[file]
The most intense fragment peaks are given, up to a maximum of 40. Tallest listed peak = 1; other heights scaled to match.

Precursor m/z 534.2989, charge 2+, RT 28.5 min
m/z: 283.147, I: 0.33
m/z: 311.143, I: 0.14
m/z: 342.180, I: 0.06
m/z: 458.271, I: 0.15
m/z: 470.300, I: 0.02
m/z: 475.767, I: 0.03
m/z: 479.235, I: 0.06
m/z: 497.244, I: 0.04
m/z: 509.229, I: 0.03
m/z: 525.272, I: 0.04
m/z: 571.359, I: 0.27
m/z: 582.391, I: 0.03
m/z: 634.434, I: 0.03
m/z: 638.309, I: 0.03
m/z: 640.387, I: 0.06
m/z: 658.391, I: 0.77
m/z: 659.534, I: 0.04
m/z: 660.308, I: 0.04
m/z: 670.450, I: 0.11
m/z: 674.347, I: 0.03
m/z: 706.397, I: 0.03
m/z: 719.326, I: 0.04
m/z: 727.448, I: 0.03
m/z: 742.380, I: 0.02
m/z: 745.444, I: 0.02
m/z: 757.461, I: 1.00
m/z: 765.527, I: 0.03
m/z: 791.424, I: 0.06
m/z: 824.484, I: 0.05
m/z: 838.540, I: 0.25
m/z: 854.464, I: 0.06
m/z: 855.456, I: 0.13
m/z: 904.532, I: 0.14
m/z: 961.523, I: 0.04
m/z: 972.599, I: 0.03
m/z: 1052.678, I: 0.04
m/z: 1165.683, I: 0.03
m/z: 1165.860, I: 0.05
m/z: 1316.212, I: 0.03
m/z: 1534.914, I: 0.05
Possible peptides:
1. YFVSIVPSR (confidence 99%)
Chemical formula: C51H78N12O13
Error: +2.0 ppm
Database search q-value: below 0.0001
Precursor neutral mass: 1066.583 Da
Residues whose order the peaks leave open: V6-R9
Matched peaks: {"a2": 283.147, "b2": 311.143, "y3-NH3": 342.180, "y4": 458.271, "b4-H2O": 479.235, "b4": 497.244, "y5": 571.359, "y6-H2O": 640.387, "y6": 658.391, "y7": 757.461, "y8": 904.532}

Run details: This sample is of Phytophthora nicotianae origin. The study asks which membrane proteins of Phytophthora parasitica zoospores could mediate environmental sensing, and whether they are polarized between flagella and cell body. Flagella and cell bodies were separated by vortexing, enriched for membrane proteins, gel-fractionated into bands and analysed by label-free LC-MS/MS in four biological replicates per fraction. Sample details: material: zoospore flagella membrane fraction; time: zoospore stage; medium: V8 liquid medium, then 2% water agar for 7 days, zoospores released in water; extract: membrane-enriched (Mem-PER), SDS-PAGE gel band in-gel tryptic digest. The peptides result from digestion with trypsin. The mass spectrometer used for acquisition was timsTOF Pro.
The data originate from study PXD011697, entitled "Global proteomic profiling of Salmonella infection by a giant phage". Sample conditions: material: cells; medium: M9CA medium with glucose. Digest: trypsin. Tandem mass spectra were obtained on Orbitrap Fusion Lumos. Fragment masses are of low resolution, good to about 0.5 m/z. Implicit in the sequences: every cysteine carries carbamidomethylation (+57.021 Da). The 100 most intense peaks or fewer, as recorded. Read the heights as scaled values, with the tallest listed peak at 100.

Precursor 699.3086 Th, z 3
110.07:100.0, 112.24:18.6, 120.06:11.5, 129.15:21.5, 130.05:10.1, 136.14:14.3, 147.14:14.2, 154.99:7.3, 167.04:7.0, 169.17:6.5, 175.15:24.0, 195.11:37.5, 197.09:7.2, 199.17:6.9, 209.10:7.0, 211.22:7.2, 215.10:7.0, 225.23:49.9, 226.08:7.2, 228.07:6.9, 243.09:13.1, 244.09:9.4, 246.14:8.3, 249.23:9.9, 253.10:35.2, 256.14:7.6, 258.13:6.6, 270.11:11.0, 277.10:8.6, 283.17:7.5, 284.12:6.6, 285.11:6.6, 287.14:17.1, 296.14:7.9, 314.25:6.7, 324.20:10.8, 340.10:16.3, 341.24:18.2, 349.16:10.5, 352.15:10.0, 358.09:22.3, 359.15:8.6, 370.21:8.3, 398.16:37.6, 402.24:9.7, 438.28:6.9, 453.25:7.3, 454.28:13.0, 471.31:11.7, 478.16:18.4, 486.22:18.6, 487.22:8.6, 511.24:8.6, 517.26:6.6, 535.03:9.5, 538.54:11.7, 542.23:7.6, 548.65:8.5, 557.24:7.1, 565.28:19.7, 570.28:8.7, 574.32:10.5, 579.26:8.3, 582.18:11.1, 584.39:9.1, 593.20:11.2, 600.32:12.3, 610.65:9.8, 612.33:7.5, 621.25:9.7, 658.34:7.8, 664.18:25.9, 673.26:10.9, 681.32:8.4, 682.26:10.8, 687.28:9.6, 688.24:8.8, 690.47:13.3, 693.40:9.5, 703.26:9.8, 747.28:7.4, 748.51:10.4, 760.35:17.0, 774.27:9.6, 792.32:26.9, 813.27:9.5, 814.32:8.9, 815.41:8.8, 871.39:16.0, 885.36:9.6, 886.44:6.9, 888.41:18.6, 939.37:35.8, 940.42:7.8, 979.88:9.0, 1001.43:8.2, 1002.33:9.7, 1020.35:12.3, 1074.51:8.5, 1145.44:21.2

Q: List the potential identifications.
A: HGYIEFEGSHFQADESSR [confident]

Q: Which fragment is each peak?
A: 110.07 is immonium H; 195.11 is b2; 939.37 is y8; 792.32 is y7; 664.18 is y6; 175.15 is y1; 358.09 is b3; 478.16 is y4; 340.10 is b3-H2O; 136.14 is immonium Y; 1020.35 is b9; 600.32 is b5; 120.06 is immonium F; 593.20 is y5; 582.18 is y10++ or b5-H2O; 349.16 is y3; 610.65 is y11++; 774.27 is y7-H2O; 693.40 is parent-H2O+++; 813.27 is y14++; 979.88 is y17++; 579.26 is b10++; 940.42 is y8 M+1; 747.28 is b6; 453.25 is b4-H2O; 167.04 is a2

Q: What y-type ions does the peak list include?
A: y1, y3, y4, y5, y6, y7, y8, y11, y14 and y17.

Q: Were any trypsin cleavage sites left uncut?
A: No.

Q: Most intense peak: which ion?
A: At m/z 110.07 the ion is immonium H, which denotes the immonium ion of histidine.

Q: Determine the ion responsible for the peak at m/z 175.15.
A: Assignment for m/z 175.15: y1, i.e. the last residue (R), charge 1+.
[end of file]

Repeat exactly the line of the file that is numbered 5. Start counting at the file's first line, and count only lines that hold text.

m/z: 342.180, I: 0.06